In a way, QLED is a smart technology compared to traditional backlighting. It tries stimulating OLED features but ensures not to overpower the pixels with too much light. The LCD matrix in QLED technology acts like shutters to prevent light bleeding. While it can produce excellent brightness levels, QLED does not reproduce the same colors as OLED panels.
Advantages of QLED
- QLED TVs produce brighter colors than OLED TVs.
- QLED produces better light than OLEDs. As a result, they are perfect to have in bright, sun-lit rooms.
- Compared to OLED TVs, QLED TVs are available in smaller sizes.
- Costs-wise, QLED TVs are less expensive than OLED TVs.
- Compared to OLEDs, there is no risk of burn-in in QLED TVs.
Disadvantages of QLED
- QLED is not the best technology for producing the deepest of blacks. OLEDs are better any day.
- QLEDs do not have their own light. Therefore, they need conventional LED backlighting.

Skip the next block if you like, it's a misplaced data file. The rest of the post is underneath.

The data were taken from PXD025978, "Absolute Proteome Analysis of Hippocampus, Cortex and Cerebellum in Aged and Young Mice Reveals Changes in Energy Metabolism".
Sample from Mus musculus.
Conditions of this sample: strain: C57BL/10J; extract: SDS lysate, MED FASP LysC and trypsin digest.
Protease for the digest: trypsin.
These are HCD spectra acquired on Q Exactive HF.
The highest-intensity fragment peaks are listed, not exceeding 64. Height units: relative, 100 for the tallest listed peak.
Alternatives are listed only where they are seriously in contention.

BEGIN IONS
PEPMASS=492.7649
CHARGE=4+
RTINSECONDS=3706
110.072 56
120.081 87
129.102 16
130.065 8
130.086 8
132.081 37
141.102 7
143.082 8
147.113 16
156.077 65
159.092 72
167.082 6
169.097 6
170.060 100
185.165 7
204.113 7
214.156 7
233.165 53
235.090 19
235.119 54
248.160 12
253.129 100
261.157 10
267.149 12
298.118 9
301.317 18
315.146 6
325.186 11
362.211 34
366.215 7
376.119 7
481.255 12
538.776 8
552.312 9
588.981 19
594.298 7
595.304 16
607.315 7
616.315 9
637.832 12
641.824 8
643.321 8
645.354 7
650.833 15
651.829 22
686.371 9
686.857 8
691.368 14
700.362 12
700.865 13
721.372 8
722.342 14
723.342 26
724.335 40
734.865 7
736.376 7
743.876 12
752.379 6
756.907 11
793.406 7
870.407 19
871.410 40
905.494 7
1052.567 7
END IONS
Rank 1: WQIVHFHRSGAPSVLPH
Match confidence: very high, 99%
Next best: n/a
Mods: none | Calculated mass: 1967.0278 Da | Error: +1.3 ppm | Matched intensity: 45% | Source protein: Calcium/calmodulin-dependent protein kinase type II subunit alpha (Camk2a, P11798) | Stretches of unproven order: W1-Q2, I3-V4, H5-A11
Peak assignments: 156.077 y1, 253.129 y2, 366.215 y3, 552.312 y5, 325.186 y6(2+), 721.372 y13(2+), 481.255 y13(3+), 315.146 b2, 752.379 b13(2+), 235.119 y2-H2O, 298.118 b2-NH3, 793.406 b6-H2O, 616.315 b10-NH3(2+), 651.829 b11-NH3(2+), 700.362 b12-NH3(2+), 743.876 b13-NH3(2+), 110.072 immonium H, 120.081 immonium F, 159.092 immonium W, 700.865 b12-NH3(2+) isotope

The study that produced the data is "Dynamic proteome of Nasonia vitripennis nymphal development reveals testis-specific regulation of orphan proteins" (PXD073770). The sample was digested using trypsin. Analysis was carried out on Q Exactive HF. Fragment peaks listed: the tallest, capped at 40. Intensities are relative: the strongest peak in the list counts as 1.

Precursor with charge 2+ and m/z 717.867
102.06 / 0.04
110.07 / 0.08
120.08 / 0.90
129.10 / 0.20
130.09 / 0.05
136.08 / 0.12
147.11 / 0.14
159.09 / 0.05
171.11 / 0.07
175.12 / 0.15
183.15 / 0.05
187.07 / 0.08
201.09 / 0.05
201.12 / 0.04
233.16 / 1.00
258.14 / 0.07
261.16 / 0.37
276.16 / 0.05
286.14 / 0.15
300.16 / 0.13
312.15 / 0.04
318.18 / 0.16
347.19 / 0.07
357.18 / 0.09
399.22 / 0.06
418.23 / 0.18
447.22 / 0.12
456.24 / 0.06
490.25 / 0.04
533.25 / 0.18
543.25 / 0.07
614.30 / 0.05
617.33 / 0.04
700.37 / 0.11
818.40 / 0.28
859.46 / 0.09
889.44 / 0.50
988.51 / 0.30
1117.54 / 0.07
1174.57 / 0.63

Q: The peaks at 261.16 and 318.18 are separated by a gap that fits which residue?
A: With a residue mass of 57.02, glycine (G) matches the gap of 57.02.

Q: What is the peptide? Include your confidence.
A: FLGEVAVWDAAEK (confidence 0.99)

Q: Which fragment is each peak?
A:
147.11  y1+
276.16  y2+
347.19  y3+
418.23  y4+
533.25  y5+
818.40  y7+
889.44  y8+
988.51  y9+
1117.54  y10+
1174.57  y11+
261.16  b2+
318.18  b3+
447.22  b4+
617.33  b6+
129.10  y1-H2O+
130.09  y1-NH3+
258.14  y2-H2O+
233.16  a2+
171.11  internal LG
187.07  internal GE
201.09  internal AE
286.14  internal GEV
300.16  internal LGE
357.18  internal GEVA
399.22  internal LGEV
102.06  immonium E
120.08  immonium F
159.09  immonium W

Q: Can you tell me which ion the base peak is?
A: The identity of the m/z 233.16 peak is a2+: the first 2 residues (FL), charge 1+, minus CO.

- Though Samsung has introduced QLED to minimize screen bleeding, you can still witness light bleeding as a slight haze around bright objects.
- QLED TVs provide the best viewing angles from the center of the room. However, as you move towards the sides, the color and contrast suffer.
Though QLED is Samsung’s proprietary technology, other TV manufacturers offer QLED TVs.
While all LED TVs have LCD panels, the brightness performance depends on the number of LEDs fitted on the TV. Generally, LED-backlit TVs have between a few dozen and a few hundred LEDs, depending on the TV’s size, make, and model. Therefore, it ends up with limited dimming zones.
On the other hand, mini LEDs are shrunken LEDs with sizes less than 0.2mm. Therefore, the TV can accommodate thousands of mini LEDs resulting in hundreds of dimming zones. The higher the number of dimming zones, the better is the picture quality.